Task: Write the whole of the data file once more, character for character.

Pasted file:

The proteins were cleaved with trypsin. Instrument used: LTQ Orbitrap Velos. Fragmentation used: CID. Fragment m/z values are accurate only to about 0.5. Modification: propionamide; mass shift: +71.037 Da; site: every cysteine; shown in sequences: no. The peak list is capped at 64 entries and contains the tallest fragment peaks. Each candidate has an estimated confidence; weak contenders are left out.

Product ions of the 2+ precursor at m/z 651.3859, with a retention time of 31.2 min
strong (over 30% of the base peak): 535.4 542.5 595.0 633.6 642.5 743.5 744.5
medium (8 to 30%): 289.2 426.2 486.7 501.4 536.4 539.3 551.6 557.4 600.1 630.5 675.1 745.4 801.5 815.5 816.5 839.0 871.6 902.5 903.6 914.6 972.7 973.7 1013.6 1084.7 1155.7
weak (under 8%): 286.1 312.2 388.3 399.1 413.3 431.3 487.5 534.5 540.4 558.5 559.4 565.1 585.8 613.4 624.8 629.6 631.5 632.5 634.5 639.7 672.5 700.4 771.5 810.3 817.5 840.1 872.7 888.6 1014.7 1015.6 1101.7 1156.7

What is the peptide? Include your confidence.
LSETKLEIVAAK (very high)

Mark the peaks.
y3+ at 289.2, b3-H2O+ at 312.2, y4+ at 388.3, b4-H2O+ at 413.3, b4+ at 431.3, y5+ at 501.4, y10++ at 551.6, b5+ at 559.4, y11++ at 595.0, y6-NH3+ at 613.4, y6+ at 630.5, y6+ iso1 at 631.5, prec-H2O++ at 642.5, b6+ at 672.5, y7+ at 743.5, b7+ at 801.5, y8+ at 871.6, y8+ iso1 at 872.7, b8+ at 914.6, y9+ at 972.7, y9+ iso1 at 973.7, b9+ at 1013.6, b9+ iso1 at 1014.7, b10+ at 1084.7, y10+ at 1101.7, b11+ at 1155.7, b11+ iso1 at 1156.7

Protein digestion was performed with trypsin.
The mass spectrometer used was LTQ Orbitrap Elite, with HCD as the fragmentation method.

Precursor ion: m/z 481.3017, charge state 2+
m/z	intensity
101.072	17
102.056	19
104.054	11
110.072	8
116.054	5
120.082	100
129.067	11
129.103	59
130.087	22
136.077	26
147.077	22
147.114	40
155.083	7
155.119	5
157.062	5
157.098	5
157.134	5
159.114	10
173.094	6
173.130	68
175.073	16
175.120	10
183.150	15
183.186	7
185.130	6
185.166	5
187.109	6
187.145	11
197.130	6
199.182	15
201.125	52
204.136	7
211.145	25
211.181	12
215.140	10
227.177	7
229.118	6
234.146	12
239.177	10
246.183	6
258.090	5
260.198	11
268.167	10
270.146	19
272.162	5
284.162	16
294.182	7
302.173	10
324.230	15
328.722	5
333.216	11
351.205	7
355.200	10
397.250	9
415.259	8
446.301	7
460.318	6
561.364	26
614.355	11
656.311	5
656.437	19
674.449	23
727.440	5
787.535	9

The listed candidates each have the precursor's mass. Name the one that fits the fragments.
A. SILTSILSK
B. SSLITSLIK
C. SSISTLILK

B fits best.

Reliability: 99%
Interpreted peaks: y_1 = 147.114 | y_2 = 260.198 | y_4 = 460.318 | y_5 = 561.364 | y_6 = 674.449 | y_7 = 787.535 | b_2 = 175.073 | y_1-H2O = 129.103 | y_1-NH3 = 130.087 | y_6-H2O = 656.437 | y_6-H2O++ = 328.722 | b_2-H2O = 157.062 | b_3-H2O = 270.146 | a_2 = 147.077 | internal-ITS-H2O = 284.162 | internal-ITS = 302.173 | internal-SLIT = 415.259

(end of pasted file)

The proteins were cleaved with trypsin. Instrument used: LTQ Orbitrap Velos. Fragmentation used: CID. Fragment m/z values are accurate only to about 0.5. Modification: propionamide; mass shift: +71.037 Da; site: every cysteine; shown in sequences: no. The peak list is capped at 64 entries and contains the tallest fragment peaks. Each candidate has an estimated confidence; weak contenders are left out.

Product ions of the 2+ precursor at m/z 651.3859, with a retention time of 31.2 min
strong (over 30% of the base peak): 535.4 542.5 595.0 633.6 642.5 743.5 744.5
medium (8 to 30%): 289.2 426.2 486.7 501.4 536.4 539.3 551.6 557.4 600.1 630.5 675.1 745.4 801.5 815.5 816.5 839.0 871.6 902.5 903.6 914.6 972.7 973.7 1013.6 1084.7 1155.7
weak (under 8%): 286.1 312.2 388.3 399.1 413.3 431.3 487.5 534.5 540.4 558.5 559.4 565.1 585.8 613.4 624.8 629.6 631.5 632.5 634.5 639.7 672.5 700.4 771.5 810.3 817.5 840.1 872.7 888.6 1014.7 1015.6 1101.7 1156.7

What is the peptide? Include your confidence.
LSETKLEIVAAK (very high)

Mark the peaks.
y3+ at 289.2, b3-H2O+ at 312.2, y4+ at 388.3, b4-H2O+ at 413.3, b4+ at 431.3, y5+ at 501.4, y10++ at 551.6, b5+ at 559.4, y11++ at 595.0, y6-NH3+ at 613.4, y6+ at 630.5, y6+ iso1 at 631.5, prec-H2O++ at 642.5, b6+ at 672.5, y7+ at 743.5, b7+ at 801.5, y8+ at 871.6, y8+ iso1 at 872.7, b8+ at 914.6, y9+ at 972.7, y9+ iso1 at 973.7, b9+ at 1013.6, b9+ iso1 at 1014.7, b10+ at 1084.7, y10+ at 1101.7, b11+ at 1155.7, b11+ iso1 at 1156.7

Protein digestion was performed with trypsin.
The mass spectrometer used was LTQ Orbitrap Elite, with HCD as the fragmentation method.

Precursor ion: m/z 481.3017, charge state 2+
m/z	intensity
101.072	17
102.056	19
104.054	11
110.072	8
116.054	5
120.082	100
129.067	11
129.103	59
130.087	22
136.077	26
147.077	22
147.114	40
155.083	7
155.119	5
157.062	5
157.098	5
157.134	5
159.114	10
173.094	6
173.130	68
175.073	16
175.120	10
183.150	15
183.186	7
185.130	6
185.166	5
187.109	6
187.145	11
197.130	6
199.182	15
201.125	52
204.136	7
211.145	25
211.181	12
215.140	10
227.177	7
229.118	6
234.146	12
239.177	10
246.183	6
258.090	5
260.198	11
268.167	10
270.146	19
272.162	5
284.162	16
294.182	7
302.173	10
324.230	15
328.722	5
333.216	11
351.205	7
355.200	10
397.250	9
415.259	8
446.301	7
460.318	6
561.364	26
614.355	11
656.311	5
656.437	19
674.449	23
727.440	5
787.535	9

The listed candidates each have the precursor's mass. Name the one that fits the fragments.
A. SILTSILSK
B. SSLITSLIK
C. SSISTLILK

B fits best.

Reliability: 99%
Interpreted peaks: y_1 = 147.114 | y_2 = 260.198 | y_4 = 460.318 | y_5 = 561.364 | y_6 = 674.449 | y_7 = 787.535 | b_2 = 175.073 | y_1-H2O = 129.103 | y_1-NH3 = 130.087 | y_6-H2O = 656.437 | y_6-H2O++ = 328.722 | b_2-H2O = 157.062 | b_3-H2O = 270.146 | a_2 = 147.077 | internal-ITS-H2O = 284.162 | internal-ITS = 302.173 | internal-SLIT = 415.259